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State Project To Encourage Doctors To Treat Opioid Addiction With Medication

Photo caption:

Photo credit: Associated Press

Schedule 2 narcotics: Morphine Sulfate, OxyContin and Opana are displayed for a photograph in Carmichael, Calif., Jan. 18, 2013.

State Project To Encourage Doctors To Treat Opioid Addiction With Medication

GUEST:

Dr. Carla Marienfeld, addiction psychiatrist, UC San Diego Health

Transcript

California public health officials are encouraging doctors to use buphrenorphine in the fight against opioid addiction.

A federally-funded project will provide support, education and training for doctors that prescribe the drug, Marlies Perez with the California Department of Health Care Services told Capital Public Radio.

Unlike methadone, a narcotic used to treat opioid addiction that can only be prescribed through treatment programs, buprenorphine can be prescribed through a doctor's office.

Dr. Carla Marienfeld, an addiction psychiatrist at UC San Diego Health, said the drug has a high success rate.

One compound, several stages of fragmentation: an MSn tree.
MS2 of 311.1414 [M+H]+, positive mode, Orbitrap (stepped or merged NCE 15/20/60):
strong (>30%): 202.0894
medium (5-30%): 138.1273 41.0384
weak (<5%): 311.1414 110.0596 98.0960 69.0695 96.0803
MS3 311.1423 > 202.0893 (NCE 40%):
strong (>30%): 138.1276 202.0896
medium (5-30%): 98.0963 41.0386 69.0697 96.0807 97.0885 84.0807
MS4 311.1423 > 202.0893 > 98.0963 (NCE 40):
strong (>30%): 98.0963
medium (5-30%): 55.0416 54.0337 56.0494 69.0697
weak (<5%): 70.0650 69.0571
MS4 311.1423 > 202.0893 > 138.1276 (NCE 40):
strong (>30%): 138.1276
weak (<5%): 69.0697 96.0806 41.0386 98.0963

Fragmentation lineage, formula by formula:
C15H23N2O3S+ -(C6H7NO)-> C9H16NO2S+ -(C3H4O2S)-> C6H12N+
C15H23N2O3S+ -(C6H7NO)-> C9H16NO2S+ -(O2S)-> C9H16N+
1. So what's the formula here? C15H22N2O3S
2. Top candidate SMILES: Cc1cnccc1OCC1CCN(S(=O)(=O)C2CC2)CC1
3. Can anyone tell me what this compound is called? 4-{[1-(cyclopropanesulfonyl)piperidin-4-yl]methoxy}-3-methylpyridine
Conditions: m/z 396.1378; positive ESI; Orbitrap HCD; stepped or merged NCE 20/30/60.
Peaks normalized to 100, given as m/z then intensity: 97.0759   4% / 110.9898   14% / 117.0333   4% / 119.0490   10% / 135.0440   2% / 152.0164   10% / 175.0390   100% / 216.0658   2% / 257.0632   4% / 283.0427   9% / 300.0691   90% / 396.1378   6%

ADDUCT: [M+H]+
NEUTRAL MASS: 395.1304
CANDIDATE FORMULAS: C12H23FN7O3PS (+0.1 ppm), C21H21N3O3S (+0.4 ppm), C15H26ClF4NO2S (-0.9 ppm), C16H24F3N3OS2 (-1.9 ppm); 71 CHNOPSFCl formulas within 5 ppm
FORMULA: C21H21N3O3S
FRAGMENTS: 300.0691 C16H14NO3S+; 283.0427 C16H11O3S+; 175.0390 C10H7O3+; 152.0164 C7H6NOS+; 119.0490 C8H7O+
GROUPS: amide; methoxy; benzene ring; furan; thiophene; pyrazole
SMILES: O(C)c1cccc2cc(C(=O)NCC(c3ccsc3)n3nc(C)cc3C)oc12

"In comparison to other medications that we have in psychiatry and in general medicine, buprenorphine is very effective. So you take patients who are using illicit opiates daily maybe 70 or 80 percent of the time going down to 10 or 20 percent, which is a dramatic decrease in the amount of illicit opioid use," Marienfeld said.

Opioid-use is driving overdose deaths, the leading cause of accidental death in the United States.

Opioids include heroin and prescription pain medications like Oxycontin and Vicodin.

Marienfeld will be discussing medication-assisted treatment for opioid addiction on Thursday at 6 p.m. at the UC San Diego Moores Cancer Center Goldberg Auditorium. The talk is free and open to the public, but those planning on attending must register.

Marienfeld will join Midday Edition on Thursday to talk about opioid addiction and using medication to treat it.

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